Though there are many types of folds, a group that you see on a daily basis is known as compression folds, most notably the zig zag folds.
No matter what type of fold, if they are happening as part of costume, remember there is is something under the material to support it. Cylinders, boxes, wedges, spheres and cubes make up the construction underneath the material and effects its action. Note: Folds generally radiate from the joints. Look at how the the joints effects the flow of the material.
Remember, the fewer folds in your drawing, the neater it will look and not give the impression that your character has been wearing it to bed for the past three months. A nice neat, sports coat below with untidy example next to it.
Well dressed big guys. Max!
Cloth does what the body tells it to do, often you get many examples of folds at once. The spiral folds of tight or thing material of the undershirt with a t-shirt that makes (basically) a giant pipe fold at the bottom hem. this guy is happy because he's got his coffee and a choice team shirt...add your own favorite logo here.
Don't be intimidated by hats. We will cover those in the next post.
Contemporary characters? How about some Spidey?
Now that you have an idea of what goes into drawing costume, you can start putting clothes that make your characters. BUT, keep it simple for now. Look at this guy's Hawaiian shirt, what would you do to simplify the designs?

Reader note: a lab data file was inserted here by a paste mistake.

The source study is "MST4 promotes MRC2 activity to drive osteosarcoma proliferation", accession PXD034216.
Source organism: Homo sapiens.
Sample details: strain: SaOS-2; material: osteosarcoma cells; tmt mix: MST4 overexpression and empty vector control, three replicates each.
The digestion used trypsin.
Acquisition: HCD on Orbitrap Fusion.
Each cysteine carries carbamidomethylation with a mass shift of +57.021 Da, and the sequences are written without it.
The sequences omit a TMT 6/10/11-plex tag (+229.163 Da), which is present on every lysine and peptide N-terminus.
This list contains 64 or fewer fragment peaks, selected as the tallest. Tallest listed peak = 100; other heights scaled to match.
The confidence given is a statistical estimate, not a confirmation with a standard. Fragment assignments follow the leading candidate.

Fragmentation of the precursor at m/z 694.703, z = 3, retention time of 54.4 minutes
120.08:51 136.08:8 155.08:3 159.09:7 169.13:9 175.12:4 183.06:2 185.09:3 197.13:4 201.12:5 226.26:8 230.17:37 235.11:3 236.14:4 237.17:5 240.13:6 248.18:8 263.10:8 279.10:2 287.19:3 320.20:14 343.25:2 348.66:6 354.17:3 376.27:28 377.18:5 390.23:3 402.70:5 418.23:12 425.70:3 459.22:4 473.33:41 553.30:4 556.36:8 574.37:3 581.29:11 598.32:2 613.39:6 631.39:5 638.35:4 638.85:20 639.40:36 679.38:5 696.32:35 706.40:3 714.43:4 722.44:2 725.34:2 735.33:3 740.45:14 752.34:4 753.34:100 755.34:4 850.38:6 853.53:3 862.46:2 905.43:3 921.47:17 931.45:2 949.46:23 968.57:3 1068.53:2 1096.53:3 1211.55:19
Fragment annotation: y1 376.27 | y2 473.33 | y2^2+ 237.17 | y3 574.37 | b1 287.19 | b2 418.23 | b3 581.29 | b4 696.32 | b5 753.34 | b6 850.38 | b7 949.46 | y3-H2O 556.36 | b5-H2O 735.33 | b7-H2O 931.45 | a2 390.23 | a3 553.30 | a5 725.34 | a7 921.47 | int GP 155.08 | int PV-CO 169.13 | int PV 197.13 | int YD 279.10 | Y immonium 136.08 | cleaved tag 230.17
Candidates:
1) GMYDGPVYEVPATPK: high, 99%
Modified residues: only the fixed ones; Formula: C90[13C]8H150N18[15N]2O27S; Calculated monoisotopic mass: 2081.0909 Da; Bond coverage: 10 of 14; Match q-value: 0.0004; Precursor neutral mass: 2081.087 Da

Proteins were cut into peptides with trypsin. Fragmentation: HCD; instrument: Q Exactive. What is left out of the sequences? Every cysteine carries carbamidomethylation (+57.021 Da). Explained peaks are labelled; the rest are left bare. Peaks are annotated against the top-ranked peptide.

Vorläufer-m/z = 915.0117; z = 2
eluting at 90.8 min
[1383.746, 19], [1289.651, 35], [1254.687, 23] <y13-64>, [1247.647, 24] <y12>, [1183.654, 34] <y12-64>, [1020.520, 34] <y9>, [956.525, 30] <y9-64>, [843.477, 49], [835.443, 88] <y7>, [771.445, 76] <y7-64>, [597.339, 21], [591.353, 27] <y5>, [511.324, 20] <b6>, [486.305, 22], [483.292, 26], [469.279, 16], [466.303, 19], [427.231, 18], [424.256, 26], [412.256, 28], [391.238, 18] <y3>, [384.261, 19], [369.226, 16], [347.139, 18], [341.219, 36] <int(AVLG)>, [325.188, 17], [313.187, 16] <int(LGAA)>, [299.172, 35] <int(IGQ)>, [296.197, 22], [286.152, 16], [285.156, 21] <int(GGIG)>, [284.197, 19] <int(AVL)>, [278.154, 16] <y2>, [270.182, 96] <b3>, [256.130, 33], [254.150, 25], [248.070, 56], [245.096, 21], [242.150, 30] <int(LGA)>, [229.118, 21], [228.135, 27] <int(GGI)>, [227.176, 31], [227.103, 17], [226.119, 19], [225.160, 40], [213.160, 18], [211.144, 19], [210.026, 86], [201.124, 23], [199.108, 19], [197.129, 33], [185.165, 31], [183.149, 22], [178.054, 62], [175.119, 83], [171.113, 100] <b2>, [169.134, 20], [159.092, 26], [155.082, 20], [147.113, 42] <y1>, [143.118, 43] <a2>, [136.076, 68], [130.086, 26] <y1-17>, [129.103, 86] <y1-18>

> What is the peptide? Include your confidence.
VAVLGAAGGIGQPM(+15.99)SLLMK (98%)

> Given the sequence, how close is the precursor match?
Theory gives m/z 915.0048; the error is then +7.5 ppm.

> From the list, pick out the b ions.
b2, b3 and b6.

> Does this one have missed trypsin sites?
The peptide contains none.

Without fail, every semester at least one student comes up with a space warrior/assassin (thanks video games) so what would happen if you changed out of teh Hawaiian shirt and strapped on a handy blaster? Bucket top boots, woot!
I love "Ghost In The Shell" A great futuristic assassin...or ladies in spacesuits...
Or a viking character is another at the top of the list, keep that maile simple! Don't draw every ring in the armor or you'll go crazy and push anybody who has to draw it off the brink.
Animation vikings! Fur needs to be simple too or else it will look like spaghetti, that's in the next post.
awesome link to compare.
But here's a ghost character with lots of weight:
Cowboys. Not many of these being done anymore, which is a little sad, but hats make figure eights.
Hmm...Maybe a little Tex Avery?
Looking through my model sheet collection, I can't find a hula hooping character (which means I need to look harder) but I did find this link.